To be clear, I don’t think it’s the right nor best way to address community violence either and I don’t agree with the residents who are asking for increased enforcement…but they exist and are a part of the story as well.

  • Tooscrapps

    Pretty good recap here: https://www.vox.com/2018/8/7/17661240/video-chicago-police-bait-truck-nike-norfolk-southern-louboutins-englewood-black-neighborhood

    This is not the same as putting a wad of cash in the window of a car. This tactic was used to target individuals who had been burglarizing semis.

  • Tooscrapps

    Right? Ticket people who are endangering others on the sidewalk. Not some guy riding a bike down an empty sidewalk. Police would probably would target him for not having a light if he was in the street.

  • rohmen

    Yeah, the Vox article suggests they were at least “safety-sealed” and a box cutter was used to cut the seal, so it took a pretty affirmative act beyond even just opening the back to see what was inside.

    IMHO, I think it matters where they’re placing the trucks. Are they
    selecting areas cargo trucks are routinely parked as part of the
    Railroad’s normal operations, or are they selecting areas near the yards where a truck would be out of the norm, but the area is otherwise high crime?

    If it’s the latter, I think a much better argument exists that this is simply creating crime. If it’s the former, and these are legit spots the Railroad uses in its scope of operations (and has experienced theft), it seems like a tougher argument. In either event, I seriously doubt a bait truck is going to be viewed as entrapment in the legal defense sense of the term in a court.

  • rohmen

    Take this story with a grain of salt, and the traffic enforcement is clearly (and even admitted by CPD apparently) a pretextual reason to stop people on bikes to look for other crimes, but I’m a white guy that rides daily through Austin to commute back and forth from OP. There’s a bad stretch of road on the marked bike route under an overpass where a take the sidewalk regularly. I was stopped by CPD and threatened with a ticket for riding on the sidewalk versus taking what to me is a dangerous stretch of street.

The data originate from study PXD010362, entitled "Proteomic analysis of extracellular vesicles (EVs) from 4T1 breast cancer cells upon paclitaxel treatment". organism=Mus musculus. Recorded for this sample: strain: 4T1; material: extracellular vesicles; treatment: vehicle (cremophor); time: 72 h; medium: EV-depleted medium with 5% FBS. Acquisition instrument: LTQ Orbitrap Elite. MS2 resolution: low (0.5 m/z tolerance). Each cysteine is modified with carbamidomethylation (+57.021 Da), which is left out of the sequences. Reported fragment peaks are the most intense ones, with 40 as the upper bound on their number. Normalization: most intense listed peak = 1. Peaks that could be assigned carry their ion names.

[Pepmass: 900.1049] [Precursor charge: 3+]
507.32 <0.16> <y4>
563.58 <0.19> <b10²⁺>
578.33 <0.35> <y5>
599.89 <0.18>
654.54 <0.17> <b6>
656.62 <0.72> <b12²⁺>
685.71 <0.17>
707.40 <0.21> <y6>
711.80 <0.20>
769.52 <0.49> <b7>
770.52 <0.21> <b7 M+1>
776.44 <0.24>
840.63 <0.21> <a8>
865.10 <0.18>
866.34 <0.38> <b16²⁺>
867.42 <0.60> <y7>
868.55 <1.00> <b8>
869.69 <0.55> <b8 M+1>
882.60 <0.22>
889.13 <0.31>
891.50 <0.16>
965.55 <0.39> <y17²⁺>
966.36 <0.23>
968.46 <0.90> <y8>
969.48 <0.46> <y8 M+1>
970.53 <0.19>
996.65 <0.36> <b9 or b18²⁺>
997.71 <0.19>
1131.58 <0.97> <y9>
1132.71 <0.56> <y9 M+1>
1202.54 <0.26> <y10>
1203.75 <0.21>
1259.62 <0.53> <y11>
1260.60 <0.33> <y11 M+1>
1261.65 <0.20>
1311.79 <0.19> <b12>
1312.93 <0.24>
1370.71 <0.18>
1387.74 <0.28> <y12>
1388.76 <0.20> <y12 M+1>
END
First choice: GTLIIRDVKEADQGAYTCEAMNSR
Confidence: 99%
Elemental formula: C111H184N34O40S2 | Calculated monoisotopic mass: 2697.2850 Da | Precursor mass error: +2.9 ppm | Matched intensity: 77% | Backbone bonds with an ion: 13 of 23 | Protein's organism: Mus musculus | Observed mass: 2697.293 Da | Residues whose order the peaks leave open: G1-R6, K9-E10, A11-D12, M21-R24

I had two takeaways from my own experience: (1) it’s the only time I’ve ever been stopped for riding on a sidewalk after riding for years in this city (I admittedly don’t do it much, but have in other areas where the road is dangerous); and (2) I was stopped but not actually ticketed, and I think I would have been ticketed if I was black. That’s pretty messed up in my mind.

  • ohsweetnothing

    Yeah, I know it’s an anecdote, but it def gets to both my first and second points.

  • johnaustingreenfield

    Just zip ties.

  • johnaustingreenfield

    Sorry for the late response but, other issues aside, that phrase does qualify as an ad hominem (personal) attack, out of line with our comment moderation policies, so I will delete it in the future. https://chi.streetsblog.org/about/comment-moderation-policy/

    Some discussion of the term: https://www.npr.org/templates/story/story.php?storyId=93059468

  • johnaustingreenfield

    For a different perspective on the bike ticketing issue, here’s Equiticity leader Oboi Reed’s detailed Twitter thread on the subject: https://twitter.com/theycallmeOboi/status/964285590295449600

    More writing from Reed on the problems with increased traffic enforcement in communities of color:
    http://slowrollchicago.org/blog/the-moment-within-the-moment-same-old-nigger-shit/2017/9/16

  • Kelly Pierce

    Chicago deserves to have the crime rate of New York or Los
    Angeles. New York was the first big city to pioneer the broken windows theory
    and now the crime rate is where it was in the 1950s. The safe, peaceful
    American big city from a previous generation is happening right now in New
    York. Some believe that aggressive police enforcement can drastically lower
    crime rates and they point to New York as their example.

  • Carter O’Brien

    Part of the overall questionable nature of this whole affair is calling them “bait trucks” to begin with. A locked vehicle with nothing visible from the street isn’t bait, apparently people don’t go fishing much any more.

    But there are two non-mutually exclusive issues happening here. One is whether this was even a remotely intelligent way to address the theft of firearms and other serious crimes happening at the privately owned property. The second is whether it’s even remotely understandable why people are suggesting that a locked truck is somehow fair game just because it’s parked in a poor neighborhood.